A study shows that negative citations of papers are rather rare. How do they work exactly?
Isn’t science the modern great art of debate? The only way through which science can be academically validated is by passing through a long process, often problematic for the author(s), in which the study must be thoroughly analysed and dissected by other experts in the same discipline in order to point out its weaknesses; a process called “peer-review”.
Furthermore, after the publication the work (and its authors) will have to face other authors and studies that will cite it in the attempt to challenge its findings and data. Or do they?
A study led by Alexander Oettl at the Georgia Institute of Technology in Atlanta and published on 26 October 2015 in the journal Proceedings of the National Academy of Sciences shows that negative citations, considered as a professional and formal disagreement, are quite rare. Furthermore, negative citations usually address only the more famous and highly-cited studies.
Counting how many times a paper is cited by other studies is probably the most straightforward and catchy way to have an idea of its importance and, in other words, its impact on the field. But are citations just a way for acknowledging the excellence of a work or a tool for stimulating a professional debate?
Oettl and his team analysed some 762,000 citations from 16,000 articles published in the Journal of Immunology referring to almost 150,000 papers, manually sorting between positive and negative citations. They found that only 2.4% of the citations could be considered negative. “They can be attempting to constrain results, note inconsistencies with other research, point out statistical flaws or correct other issues”, said Oettl.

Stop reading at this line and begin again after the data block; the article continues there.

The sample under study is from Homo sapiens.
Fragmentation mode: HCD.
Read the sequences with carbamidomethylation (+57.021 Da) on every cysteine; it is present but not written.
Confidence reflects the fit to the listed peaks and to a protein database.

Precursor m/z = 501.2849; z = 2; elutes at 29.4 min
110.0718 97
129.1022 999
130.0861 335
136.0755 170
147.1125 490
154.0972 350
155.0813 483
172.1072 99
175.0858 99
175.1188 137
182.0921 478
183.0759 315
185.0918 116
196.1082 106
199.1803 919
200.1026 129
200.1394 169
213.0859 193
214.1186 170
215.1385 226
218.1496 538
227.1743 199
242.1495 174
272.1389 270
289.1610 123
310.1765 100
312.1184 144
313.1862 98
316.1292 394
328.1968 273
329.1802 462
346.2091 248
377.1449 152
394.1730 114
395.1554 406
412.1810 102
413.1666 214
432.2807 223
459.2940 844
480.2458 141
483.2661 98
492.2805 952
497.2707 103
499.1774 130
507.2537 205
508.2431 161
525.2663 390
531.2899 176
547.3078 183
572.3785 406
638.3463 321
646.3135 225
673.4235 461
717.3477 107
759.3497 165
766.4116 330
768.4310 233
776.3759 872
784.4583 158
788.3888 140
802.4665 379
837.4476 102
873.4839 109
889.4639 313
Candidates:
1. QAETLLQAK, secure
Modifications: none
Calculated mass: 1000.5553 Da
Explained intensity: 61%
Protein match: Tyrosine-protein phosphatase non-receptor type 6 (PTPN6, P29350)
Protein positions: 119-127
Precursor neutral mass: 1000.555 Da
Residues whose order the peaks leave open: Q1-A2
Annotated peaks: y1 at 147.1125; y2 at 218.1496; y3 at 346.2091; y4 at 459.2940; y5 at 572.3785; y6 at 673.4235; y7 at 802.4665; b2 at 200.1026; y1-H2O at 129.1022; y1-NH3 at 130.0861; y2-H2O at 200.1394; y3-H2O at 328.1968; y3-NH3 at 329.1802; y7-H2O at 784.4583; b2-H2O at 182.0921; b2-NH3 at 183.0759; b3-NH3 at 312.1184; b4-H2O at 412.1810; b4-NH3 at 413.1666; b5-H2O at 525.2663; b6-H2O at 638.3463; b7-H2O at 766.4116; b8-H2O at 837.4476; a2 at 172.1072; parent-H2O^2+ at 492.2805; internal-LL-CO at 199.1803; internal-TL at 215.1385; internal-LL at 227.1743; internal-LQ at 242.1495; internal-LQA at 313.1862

Interestingly, negative citations usually come from researchers working in the same discipline (which is good and is supposed to keep the quality level of the debate high), but “geographically distant” from the author they are criticising. As explained by another author of the study, Nicola Lacetera of the University of Toronto’s Institute for Management and Innovation, the latter aspect shows how social factors play a role in the professional debate within science. You wouldn’t criticise one of your colleagues with whom you might collaborate in the future, would you?
Lastly, Michael Schreiber from the Technical University of Chemnitz, Germany, thinks that the definition of negative citation used in this study might be too broad since it includes negative self-citations largely used by authors to underline the weaknesses of their own previous studies compared to the “striking” new ones.
Thus citing negatively (but appropriately) is more complicated than it might appear. “There could be reputational harm from making these negative citations”, observes Oettl, “and if your criticism turns out to be false, this could heavily impact your reputation”.
Critical debates are fundamental in order to rely on scientific community and its studies. However, neither science seems to be immune from social factors and their dynamics.